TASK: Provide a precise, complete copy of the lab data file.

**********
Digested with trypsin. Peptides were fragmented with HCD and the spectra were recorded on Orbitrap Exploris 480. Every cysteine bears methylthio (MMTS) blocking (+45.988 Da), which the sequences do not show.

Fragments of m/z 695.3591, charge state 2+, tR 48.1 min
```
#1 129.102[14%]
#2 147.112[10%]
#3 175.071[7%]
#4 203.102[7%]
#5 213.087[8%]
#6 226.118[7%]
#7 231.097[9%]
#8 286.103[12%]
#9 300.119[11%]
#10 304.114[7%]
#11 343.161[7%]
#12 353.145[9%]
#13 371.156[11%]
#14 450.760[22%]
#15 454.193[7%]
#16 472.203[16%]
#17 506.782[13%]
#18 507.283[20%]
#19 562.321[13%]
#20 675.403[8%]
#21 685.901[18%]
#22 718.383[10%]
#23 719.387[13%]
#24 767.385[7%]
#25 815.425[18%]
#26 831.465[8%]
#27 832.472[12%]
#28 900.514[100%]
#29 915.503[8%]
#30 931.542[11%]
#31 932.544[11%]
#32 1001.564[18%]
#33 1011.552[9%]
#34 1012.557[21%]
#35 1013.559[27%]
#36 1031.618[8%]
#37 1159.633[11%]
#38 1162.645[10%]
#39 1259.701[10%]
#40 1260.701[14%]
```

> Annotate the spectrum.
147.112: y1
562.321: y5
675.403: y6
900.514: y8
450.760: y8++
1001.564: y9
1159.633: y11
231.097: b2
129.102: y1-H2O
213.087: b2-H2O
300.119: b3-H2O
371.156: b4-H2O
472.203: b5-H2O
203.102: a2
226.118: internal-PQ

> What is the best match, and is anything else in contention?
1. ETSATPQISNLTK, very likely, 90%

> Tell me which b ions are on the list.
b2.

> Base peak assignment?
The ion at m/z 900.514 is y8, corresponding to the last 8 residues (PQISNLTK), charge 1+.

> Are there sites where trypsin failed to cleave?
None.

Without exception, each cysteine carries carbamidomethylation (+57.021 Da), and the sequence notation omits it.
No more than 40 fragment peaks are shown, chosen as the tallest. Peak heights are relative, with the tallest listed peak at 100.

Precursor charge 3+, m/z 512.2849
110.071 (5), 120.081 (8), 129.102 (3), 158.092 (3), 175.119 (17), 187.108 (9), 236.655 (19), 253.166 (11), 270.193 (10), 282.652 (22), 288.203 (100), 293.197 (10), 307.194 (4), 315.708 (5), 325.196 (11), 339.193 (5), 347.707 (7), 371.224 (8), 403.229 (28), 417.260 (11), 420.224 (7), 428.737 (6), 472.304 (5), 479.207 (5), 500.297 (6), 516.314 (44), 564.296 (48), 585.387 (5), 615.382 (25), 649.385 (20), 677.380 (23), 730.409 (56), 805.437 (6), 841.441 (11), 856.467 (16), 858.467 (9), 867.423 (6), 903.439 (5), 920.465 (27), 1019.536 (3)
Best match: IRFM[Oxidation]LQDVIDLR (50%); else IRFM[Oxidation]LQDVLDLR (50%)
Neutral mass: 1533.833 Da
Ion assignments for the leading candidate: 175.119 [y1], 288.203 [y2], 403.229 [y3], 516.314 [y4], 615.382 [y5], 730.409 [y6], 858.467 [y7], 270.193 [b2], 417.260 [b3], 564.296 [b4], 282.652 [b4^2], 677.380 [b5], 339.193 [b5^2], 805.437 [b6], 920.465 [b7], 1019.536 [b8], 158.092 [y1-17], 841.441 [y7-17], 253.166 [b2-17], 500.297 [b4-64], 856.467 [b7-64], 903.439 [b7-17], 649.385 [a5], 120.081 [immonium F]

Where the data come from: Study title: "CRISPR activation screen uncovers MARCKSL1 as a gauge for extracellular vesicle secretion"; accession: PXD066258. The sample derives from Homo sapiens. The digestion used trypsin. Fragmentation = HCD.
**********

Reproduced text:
Digested with trypsin. Peptides were fragmented with HCD and the spectra were recorded on Orbitrap Exploris 480. Every cysteine bears methylthio (MMTS) blocking (+45.988 Da), which the sequences do not show.

Fragments of m/z 695.3591, charge state 2+, tR 48.1 min
```
#1 129.102[14%]
#2 147.112[10%]
#3 175.071[7%]
#4 203.102[7%]
#5 213.087[8%]
#6 226.118[7%]
#7 231.097[9%]
#8 286.103[12%]
#9 300.119[11%]
#10 304.114[7%]
#11 343.161[7%]
#12 353.145[9%]
#13 371.156[11%]
#14 450.760[22%]
#15 454.193[7%]
#16 472.203[16%]
#17 506.782[13%]
#18 507.283[20%]
#19 562.321[13%]
#20 675.403[8%]
#21 685.901[18%]
#22 718.383[10%]
#23 719.387[13%]
#24 767.385[7%]
#25 815.425[18%]
#26 831.465[8%]
#27 832.472[12%]
#28 900.514[100%]
#29 915.503[8%]
#30 931.542[11%]
#31 932.544[11%]
#32 1001.564[18%]
#33 1011.552[9%]
#34 1012.557[21%]
#35 1013.559[27%]
#36 1031.618[8%]
#37 1159.633[11%]
#38 1162.645[10%]
#39 1259.701[10%]
#40 1260.701[14%]
```

> Annotate the spectrum.
147.112: y1
562.321: y5
675.403: y6
900.514: y8
450.760: y8++
1001.564: y9
1159.633: y11
231.097: b2
129.102: y1-H2O
213.087: b2-H2O
300.119: b3-H2O
371.156: b4-H2O
472.203: b5-H2O
203.102: a2
226.118: internal-PQ

> What is the best match, and is anything else in contention?
1. ETSATPQISNLTK, very likely, 90%

> Tell me which b ions are on the list.
b2.

> Base peak assignment?
The ion at m/z 900.514 is y8, corresponding to the last 8 residues (PQISNLTK), charge 1+.

> Are there sites where trypsin failed to cleave?
None.

Without exception, each cysteine carries carbamidomethylation (+57.021 Da), and the sequence notation omits it.
No more than 40 fragment peaks are shown, chosen as the tallest. Peak heights are relative, with the tallest listed peak at 100.

Precursor charge 3+, m/z 512.2849
110.071 (5), 120.081 (8), 129.102 (3), 158.092 (3), 175.119 (17), 187.108 (9), 236.655 (19), 253.166 (11), 270.193 (10), 282.652 (22), 288.203 (100), 293.197 (10), 307.194 (4), 315.708 (5), 325.196 (11), 339.193 (5), 347.707 (7), 371.224 (8), 403.229 (28), 417.260 (11), 420.224 (7), 428.737 (6), 472.304 (5), 479.207 (5), 500.297 (6), 516.314 (44), 564.296 (48), 585.387 (5), 615.382 (25), 649.385 (20), 677.380 (23), 730.409 (56), 805.437 (6), 841.441 (11), 856.467 (16), 858.467 (9), 867.423 (6), 903.439 (5), 920.465 (27), 1019.536 (3)
Best match: IRFM[Oxidation]LQDVIDLR (50%); else IRFM[Oxidation]LQDVLDLR (50%)
Neutral mass: 1533.833 Da
Ion assignments for the leading candidate: 175.119 [y1], 288.203 [y2], 403.229 [y3], 516.314 [y4], 615.382 [y5], 730.409 [y6], 858.467 [y7], 270.193 [b2], 417.260 [b3], 564.296 [b4], 282.652 [b4^2], 677.380 [b5], 339.193 [b5^2], 805.437 [b6], 920.465 [b7], 1019.536 [b8], 158.092 [y1-17], 841.441 [y7-17], 253.166 [b2-17], 500.297 [b4-64], 856.467 [b7-64], 903.439 [b7-17], 649.385 [a5], 120.081 [immonium F]

Where the data come from: Study title: "CRISPR activation screen uncovers MARCKSL1 as a gauge for extracellular vesicle secretion"; accession: PXD066258. The sample derives from Homo sapiens. The digestion used trypsin. Fragmentation = HCD.